Posted Wednesday, December 9, 2009 11:48 AM | Contributed by Jeff
Cedar Fair has filed a lawsuit that would void a proposal between Santa Clara and the 49ers to build a 68,500-seat stadium on a city-owned parking lot used by the theme park. The suit, downplayed by both sides in the dispute, came shortly before the Santa Clara City Council voted early this morning to put a stadium proposal to its residents in June.
Read more from The San Francisco Chronicle.
From reading the comments in that article, I get the feeling the issue of a new stadium is a highly charged subject matter for Californians.
I doubt anyone here in So Cal cares (or even knows!).
Well, aren't they two different provinces?
How can any city afford to buid a new sports stadium right now? And in california of all places. I thought that state was in big trouble.
I think that money could be used better.
Usually when a professional team wants their home city to pony up to pay for a better stadium, they hold the implied threat of departure for greener pastures over the heads of the citizens. If the Bay area won't pay for a new park, maybe Salt Lake City will. But this strategy doesn't work so well when pretty much every state and major metro area is staggering from slashed tax revenue and double digit unemployment. Except in the rare case of a community that has already built a state-of-the-art sports palace with no team to play there.
You can't just arbitrarily treat everything as "spend on this or a school." That's rarely where money comes from. Something like a stadium is financed by the team, sin taxes, bonds, etc.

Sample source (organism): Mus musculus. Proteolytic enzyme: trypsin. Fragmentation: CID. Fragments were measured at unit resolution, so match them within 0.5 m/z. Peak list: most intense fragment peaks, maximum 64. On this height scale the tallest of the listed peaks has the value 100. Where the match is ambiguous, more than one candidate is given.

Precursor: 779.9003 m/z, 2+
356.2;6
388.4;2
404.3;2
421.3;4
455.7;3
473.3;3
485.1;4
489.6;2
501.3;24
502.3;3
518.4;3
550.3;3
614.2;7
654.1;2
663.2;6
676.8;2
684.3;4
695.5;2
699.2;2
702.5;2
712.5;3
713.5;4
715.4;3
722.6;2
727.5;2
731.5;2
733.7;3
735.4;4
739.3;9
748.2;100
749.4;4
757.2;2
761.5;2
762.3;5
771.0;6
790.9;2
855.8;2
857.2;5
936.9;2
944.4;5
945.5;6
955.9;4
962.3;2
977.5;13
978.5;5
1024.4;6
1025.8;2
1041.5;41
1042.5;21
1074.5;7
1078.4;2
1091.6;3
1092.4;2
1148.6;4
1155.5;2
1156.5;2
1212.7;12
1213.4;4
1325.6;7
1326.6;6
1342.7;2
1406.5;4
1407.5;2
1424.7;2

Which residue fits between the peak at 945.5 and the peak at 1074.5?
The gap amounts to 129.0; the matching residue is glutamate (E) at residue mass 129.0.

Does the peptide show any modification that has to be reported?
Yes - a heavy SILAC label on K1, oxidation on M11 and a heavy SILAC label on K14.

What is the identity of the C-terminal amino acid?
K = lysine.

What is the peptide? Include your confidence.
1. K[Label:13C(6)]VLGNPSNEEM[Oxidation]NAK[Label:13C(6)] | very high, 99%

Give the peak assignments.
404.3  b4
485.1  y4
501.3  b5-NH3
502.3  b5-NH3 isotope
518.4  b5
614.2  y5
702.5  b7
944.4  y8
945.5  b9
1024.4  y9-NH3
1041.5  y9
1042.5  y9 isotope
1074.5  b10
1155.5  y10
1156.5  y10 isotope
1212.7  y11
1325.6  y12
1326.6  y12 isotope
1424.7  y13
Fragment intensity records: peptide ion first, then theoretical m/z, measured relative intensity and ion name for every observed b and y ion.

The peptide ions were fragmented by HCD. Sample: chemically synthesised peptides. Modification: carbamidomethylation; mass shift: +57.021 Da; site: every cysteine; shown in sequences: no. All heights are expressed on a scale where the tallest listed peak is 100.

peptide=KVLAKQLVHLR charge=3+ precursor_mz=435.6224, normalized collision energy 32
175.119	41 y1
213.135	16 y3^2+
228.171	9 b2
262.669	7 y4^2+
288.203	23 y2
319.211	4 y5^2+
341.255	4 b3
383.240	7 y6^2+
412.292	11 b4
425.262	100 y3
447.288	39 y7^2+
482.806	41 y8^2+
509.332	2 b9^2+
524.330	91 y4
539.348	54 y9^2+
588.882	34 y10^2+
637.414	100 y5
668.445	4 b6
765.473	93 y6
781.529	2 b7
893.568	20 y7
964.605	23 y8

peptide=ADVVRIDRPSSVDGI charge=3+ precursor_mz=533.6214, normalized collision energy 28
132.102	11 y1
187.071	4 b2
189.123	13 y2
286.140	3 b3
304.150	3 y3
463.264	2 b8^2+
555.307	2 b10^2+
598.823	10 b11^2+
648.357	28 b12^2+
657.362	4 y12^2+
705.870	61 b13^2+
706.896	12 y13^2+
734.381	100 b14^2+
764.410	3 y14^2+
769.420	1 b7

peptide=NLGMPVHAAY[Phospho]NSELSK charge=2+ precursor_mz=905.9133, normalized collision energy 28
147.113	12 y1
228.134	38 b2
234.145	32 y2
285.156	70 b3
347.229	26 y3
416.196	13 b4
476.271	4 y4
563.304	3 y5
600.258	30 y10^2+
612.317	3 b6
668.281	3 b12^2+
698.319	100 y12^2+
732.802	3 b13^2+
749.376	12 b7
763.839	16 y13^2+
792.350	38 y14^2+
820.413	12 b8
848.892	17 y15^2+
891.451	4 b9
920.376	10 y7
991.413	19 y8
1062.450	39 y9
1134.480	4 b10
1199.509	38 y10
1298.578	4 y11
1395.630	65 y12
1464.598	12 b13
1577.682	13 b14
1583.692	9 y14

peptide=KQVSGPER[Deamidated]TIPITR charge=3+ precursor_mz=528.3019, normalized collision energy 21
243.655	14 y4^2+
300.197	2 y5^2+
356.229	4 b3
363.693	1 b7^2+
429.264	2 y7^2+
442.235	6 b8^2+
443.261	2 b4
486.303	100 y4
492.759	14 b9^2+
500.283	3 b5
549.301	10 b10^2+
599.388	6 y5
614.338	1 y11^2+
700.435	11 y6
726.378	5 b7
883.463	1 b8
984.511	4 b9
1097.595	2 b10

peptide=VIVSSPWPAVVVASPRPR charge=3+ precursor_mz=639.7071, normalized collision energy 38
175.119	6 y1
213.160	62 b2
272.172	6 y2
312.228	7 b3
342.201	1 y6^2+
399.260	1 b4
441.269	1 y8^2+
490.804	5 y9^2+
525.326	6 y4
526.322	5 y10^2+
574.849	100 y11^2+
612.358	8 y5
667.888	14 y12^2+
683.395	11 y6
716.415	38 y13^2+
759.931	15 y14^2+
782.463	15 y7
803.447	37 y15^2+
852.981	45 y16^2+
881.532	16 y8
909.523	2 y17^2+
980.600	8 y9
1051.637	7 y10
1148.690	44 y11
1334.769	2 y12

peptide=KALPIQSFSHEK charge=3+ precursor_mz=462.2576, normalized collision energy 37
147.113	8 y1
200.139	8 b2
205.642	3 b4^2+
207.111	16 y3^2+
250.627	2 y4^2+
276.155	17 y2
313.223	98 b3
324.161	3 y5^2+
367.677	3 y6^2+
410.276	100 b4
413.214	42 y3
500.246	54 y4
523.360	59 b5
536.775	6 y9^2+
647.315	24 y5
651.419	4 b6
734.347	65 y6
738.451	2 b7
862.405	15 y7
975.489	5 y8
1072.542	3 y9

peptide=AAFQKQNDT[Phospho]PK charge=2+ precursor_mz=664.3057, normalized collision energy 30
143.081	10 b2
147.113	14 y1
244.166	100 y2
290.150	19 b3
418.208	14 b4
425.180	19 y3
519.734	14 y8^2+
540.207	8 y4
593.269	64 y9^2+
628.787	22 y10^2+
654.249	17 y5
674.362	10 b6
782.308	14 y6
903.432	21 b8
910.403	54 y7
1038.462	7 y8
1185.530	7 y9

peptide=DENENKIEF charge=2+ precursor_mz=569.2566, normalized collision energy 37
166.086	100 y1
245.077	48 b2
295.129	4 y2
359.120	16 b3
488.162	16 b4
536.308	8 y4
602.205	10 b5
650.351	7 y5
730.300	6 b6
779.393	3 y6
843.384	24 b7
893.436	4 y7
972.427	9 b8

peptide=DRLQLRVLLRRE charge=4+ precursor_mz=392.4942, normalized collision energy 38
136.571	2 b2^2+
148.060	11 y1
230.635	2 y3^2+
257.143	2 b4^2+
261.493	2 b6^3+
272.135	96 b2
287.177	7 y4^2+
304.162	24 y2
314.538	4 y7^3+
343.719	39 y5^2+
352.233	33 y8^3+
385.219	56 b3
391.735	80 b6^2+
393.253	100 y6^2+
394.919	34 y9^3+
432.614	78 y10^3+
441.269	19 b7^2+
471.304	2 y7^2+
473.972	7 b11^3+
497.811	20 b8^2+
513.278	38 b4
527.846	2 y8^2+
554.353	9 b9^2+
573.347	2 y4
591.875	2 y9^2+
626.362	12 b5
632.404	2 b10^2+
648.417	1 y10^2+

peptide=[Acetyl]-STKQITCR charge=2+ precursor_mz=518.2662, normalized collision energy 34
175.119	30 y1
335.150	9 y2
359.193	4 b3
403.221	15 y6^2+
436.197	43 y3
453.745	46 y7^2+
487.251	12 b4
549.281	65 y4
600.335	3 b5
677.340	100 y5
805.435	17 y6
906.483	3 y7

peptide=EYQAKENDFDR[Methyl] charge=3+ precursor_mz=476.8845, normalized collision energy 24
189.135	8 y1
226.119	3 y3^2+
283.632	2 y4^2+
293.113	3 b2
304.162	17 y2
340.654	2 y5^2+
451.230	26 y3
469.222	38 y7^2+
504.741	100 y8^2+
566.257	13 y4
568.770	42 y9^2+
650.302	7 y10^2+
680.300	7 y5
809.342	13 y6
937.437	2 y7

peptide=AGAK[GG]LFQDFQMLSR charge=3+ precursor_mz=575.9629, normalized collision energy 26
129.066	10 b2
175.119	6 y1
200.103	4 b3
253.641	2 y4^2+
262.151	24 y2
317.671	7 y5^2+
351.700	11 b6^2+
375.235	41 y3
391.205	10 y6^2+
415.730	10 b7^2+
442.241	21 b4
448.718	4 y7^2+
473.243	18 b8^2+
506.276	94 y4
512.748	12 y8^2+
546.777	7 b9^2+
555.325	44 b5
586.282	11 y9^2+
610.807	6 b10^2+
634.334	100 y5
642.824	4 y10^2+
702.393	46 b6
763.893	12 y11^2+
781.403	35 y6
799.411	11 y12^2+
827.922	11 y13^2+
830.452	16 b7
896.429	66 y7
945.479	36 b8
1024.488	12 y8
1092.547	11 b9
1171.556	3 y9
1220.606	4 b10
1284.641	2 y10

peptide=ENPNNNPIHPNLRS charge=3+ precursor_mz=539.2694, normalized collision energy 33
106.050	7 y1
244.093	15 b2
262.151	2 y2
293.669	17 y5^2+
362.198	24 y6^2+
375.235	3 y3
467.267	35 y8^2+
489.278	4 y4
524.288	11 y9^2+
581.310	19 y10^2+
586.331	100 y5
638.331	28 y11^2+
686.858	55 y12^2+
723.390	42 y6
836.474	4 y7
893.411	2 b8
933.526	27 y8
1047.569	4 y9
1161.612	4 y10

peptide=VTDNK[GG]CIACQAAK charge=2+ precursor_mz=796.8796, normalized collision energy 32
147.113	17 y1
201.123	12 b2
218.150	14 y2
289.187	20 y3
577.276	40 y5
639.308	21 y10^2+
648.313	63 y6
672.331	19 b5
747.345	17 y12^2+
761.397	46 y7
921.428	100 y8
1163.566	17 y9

^ The city is fronting a good amount of the capital to get the stadium built.
It's perfectly understandable why too. They have it in their heads as spend lots to build a stadium: then rake in millions in potential revenue from taxes generated by stadium admission tickets, parking lot fees, etc. in the future.
Ensign Smith said:
But this strategy doesn't work so well when pretty much every state and major metro area is staggering from slashed tax revenue and double digit unemployment. Except in the rare case of a community that has already built a state-of-the-art sports palace with no team to play there.
Actually a good many metro areas still hasn't seen that 10 percent unemployment rate yet plus even in states where the rate is that high if not higher, that still wont stop those who want a new stadium either. Indiana for example last I checked had one of the highest unemployment rates in the nation but that still didn't stop Indianapolis from building that new Lucas Oil Stadium for their Colts.
^^From reading the discussion, my understanding of Santa Clara's business model is as follows:
Phase 1: Build Stadium
Phase 2: ?
Phase 3: PROFIT!
Except Lucas Oil was green-lighted with funding well before the economy took a dive. They were in the middle of their first season in the new stadium when the economy publicly fell out from under us.Last edited by maXairMike, Thursday, December 10, 2009 6:49 PM
^^Best reference to the underpants gnomes EVAR! ;)
I don't blame CF at all on this one. Why should an NFL franchise, with the multi-million dollar ownership, not to mention all the league revenue, merchandising, etc., pay a fraction for leasing the land than what Cedar Fair pays?
They should talk to the folks in Arlington, TX. From what I understand, many of them now regret letting Jerry Jones put in the new Cowboys stadium. I don't know the details myself, but I understand that he kept making more and more demands after the initial agreement went through and the city didn't have much choice at that point.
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